comparators in each said ladder are numbered l=1, . . . , mn -1, and biased effective to cause the lth comparator in each of said ladders to trigger at substantially the same amplitude of input signal.
5. The analog to digital converter of claim 3, wherein:
at least one of said ladders comprises mn +1 additional comparators, mn -1 respective ones of said additional comparators being paired with respective ones of said at least one of said comparator ladders to form a plurality of comparator pairs; and
wherein one comparator in each of said pairs is biased to trigger at an input signal amplitude smaller than that of the other comparator of said comparator pair;
wherein one of said additional comparators is biased to trigger at about the signal minimum of the nth of said folding functions, and one of said additional comparators is biased to trigger at about the signal peak of the nth of said folding functions.
6. The analog to digital converter of claim 5, wherein said at least one of said ladders is the one of said N comparator ladders associated with the folding circuit having the smallest mn.
7. The analog to digital converter of claim 5, further comprising a parity checking circuit operatively connected to receive the output of said additional comparators and said comparators of said at least one of said comparator ladders, said parity checking circuit being effective, responsive to said output, to determine whether the total number of said comparators and said additional comparators is odd or even.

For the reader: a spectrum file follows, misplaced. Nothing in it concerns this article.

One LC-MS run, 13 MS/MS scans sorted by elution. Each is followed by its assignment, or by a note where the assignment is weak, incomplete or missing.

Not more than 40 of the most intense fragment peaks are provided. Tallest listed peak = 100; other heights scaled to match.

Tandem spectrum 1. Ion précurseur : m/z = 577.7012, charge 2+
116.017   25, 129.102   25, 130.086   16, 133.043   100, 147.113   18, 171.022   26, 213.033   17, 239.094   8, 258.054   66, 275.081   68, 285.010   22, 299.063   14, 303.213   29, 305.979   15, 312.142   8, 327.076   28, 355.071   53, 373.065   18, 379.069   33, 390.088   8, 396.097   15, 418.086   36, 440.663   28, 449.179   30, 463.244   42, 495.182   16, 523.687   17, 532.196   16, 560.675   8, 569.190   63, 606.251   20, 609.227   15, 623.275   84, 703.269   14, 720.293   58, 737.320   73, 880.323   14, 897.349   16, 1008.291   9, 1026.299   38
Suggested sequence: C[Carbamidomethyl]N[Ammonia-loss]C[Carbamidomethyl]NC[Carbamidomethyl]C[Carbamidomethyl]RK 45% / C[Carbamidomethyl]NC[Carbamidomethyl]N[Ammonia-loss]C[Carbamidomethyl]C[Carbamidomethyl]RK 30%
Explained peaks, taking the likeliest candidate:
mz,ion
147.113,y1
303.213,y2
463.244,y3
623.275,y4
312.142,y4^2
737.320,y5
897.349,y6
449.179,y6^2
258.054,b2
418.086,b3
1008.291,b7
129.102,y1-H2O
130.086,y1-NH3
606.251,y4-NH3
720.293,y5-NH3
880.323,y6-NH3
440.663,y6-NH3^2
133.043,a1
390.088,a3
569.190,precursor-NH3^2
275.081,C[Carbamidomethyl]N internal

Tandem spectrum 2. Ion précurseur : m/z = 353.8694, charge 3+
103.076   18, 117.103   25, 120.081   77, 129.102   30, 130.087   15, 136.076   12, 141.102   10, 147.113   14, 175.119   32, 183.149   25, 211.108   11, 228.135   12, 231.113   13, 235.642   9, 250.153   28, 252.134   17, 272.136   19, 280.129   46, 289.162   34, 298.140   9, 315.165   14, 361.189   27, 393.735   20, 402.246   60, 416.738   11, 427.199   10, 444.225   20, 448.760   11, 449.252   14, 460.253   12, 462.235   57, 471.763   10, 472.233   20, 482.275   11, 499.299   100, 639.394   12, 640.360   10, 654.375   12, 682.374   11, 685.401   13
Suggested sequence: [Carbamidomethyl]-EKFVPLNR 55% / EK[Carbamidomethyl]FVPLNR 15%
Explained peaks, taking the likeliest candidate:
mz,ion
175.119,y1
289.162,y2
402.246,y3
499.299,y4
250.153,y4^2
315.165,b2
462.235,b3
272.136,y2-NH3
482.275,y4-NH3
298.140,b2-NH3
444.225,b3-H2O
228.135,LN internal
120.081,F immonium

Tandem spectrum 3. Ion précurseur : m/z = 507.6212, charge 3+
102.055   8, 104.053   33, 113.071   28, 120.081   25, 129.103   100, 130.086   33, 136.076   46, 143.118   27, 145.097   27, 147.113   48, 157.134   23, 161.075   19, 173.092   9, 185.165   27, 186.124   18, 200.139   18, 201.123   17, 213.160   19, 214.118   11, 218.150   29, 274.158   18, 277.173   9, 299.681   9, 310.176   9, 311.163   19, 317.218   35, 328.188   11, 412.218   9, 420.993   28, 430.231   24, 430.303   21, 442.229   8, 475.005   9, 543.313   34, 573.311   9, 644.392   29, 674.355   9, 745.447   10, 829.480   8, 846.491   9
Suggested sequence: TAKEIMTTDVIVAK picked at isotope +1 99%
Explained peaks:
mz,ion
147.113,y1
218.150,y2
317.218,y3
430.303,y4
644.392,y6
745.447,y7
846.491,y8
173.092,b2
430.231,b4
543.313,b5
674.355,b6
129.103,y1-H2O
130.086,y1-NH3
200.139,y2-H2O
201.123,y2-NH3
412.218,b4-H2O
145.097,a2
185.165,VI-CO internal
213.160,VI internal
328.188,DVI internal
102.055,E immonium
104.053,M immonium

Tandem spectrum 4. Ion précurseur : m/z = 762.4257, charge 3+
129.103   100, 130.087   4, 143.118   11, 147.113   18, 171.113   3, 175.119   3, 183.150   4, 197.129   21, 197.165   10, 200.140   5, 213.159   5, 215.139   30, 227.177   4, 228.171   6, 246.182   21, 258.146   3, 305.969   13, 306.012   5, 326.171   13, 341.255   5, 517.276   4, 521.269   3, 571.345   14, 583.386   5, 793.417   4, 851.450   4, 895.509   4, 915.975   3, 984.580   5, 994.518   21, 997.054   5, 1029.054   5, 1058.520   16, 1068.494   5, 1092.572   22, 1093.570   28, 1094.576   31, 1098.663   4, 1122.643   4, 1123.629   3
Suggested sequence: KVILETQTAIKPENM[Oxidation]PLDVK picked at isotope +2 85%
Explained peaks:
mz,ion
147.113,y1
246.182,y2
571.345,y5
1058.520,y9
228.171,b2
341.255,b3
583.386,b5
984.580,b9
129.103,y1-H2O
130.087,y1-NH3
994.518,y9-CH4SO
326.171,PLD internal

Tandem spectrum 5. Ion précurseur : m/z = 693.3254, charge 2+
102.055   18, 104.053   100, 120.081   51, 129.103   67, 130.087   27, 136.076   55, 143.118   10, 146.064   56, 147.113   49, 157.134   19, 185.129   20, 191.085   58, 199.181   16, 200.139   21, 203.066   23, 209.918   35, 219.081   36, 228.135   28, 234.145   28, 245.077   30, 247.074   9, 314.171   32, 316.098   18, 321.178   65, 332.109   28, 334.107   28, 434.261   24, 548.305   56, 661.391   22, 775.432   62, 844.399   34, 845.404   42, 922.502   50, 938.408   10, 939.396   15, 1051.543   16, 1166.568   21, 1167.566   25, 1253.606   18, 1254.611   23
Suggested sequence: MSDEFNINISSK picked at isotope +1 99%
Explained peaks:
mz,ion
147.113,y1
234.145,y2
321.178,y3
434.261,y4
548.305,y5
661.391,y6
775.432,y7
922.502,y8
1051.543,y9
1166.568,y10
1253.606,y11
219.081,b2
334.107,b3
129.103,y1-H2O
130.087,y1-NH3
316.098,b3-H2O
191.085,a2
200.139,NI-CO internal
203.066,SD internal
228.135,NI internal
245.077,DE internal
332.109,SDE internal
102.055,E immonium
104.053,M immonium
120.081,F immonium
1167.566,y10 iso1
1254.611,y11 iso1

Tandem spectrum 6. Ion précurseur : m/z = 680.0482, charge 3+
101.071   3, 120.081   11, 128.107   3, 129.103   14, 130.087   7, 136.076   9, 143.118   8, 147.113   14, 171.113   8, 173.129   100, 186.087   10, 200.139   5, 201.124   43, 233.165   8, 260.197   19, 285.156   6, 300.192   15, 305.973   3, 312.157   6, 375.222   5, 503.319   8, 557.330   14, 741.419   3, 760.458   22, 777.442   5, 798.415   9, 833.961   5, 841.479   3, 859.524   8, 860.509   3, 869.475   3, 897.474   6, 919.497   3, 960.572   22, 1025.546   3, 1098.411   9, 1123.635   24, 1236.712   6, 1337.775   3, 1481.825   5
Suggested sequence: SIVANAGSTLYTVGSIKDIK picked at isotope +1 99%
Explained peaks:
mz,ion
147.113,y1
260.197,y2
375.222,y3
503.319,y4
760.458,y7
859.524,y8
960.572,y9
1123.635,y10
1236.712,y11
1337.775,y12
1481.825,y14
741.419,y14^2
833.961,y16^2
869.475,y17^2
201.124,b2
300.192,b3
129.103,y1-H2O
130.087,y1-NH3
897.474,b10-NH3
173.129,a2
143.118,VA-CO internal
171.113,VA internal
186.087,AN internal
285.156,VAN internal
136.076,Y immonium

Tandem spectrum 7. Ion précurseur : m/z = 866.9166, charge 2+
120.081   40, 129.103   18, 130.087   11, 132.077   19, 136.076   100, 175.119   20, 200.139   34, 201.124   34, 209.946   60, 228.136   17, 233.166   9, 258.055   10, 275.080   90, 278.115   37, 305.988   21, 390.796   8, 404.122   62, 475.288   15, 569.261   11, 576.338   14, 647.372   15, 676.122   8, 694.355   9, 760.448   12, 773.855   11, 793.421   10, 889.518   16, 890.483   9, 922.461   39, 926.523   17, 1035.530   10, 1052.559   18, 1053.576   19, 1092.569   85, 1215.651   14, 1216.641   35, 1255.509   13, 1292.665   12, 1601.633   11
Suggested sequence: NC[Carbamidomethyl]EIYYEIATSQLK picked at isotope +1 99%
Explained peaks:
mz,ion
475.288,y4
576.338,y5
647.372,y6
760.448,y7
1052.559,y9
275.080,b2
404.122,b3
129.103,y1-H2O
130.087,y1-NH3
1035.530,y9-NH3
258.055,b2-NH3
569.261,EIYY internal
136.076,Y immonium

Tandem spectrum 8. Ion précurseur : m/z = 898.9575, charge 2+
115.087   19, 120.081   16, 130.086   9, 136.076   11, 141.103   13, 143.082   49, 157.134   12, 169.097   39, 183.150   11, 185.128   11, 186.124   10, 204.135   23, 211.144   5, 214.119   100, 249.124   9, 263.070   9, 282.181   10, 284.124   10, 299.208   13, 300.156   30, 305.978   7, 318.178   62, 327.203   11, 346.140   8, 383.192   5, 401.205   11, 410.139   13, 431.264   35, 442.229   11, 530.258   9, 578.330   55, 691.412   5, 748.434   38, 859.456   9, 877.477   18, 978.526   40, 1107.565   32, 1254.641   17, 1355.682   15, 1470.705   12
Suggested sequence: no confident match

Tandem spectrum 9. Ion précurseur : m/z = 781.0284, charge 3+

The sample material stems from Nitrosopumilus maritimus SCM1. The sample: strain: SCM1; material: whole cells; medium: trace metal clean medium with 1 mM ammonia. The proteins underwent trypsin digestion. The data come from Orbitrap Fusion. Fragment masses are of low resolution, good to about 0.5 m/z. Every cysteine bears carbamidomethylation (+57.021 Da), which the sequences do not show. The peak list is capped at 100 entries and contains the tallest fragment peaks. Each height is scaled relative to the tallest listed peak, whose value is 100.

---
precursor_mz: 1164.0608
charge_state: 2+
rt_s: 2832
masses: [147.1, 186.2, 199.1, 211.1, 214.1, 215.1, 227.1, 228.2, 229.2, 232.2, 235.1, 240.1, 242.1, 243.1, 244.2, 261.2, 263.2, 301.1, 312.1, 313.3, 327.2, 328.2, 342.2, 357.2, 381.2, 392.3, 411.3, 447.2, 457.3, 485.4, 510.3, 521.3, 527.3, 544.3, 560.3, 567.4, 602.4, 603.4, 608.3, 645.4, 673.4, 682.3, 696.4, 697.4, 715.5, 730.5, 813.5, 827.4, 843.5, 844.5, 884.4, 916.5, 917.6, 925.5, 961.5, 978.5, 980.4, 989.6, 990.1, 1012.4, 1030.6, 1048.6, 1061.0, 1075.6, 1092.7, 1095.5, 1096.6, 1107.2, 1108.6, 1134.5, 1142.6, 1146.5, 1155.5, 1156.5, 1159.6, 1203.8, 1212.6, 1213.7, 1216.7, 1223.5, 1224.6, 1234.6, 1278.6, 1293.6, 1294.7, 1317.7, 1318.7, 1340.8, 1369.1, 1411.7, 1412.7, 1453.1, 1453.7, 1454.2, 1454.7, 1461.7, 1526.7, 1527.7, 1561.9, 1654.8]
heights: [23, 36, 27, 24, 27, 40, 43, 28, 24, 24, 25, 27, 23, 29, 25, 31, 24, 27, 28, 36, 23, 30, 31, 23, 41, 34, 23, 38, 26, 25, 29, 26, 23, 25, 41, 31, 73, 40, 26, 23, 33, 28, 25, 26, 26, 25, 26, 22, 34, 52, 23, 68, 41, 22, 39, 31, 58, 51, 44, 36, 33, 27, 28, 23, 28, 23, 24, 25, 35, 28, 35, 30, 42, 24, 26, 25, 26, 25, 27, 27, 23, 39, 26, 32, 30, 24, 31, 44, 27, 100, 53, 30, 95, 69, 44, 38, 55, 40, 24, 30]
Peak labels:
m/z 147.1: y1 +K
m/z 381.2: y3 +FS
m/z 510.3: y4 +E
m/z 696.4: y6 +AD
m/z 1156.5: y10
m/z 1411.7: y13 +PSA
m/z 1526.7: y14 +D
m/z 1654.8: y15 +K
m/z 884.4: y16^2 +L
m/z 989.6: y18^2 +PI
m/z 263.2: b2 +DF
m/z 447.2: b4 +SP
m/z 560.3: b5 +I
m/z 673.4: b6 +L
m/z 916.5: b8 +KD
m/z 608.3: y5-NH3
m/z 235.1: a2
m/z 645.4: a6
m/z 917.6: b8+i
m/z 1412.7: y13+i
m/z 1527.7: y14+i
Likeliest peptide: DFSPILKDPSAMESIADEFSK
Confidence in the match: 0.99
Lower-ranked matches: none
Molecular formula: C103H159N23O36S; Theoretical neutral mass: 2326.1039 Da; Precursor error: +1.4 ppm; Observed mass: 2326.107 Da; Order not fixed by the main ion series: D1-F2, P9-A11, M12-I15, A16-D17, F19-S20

Description
BACKGROUND OF THE INVENTION

High performance analog to digital converters typically employ a parallel configuration of analog folding circuits to symmetrically fold input signals prior to quantization by high-speed comparators. Such a circuit uses two comparator ladders, having a total of 2(2n/2 -1) comparators in the two legs together, where n is the bit resolution of the converter. The comparator ladder in each leg performs an n/2 bit binary encoding of the analog input. Because the number of levels depends exponentially on n, the number of comparators which one must employ rises exponentially with circuit resolution. This can make many engineering applications of such circuits expensive. Moreover, skew time--the time lag between receipt of analog input and delivery of quantized output--increases with increasing number of comparators; and as the number of comparators increases, the power they consume does also, leaving less system power available for signal detection, thus reducing system bandwidth.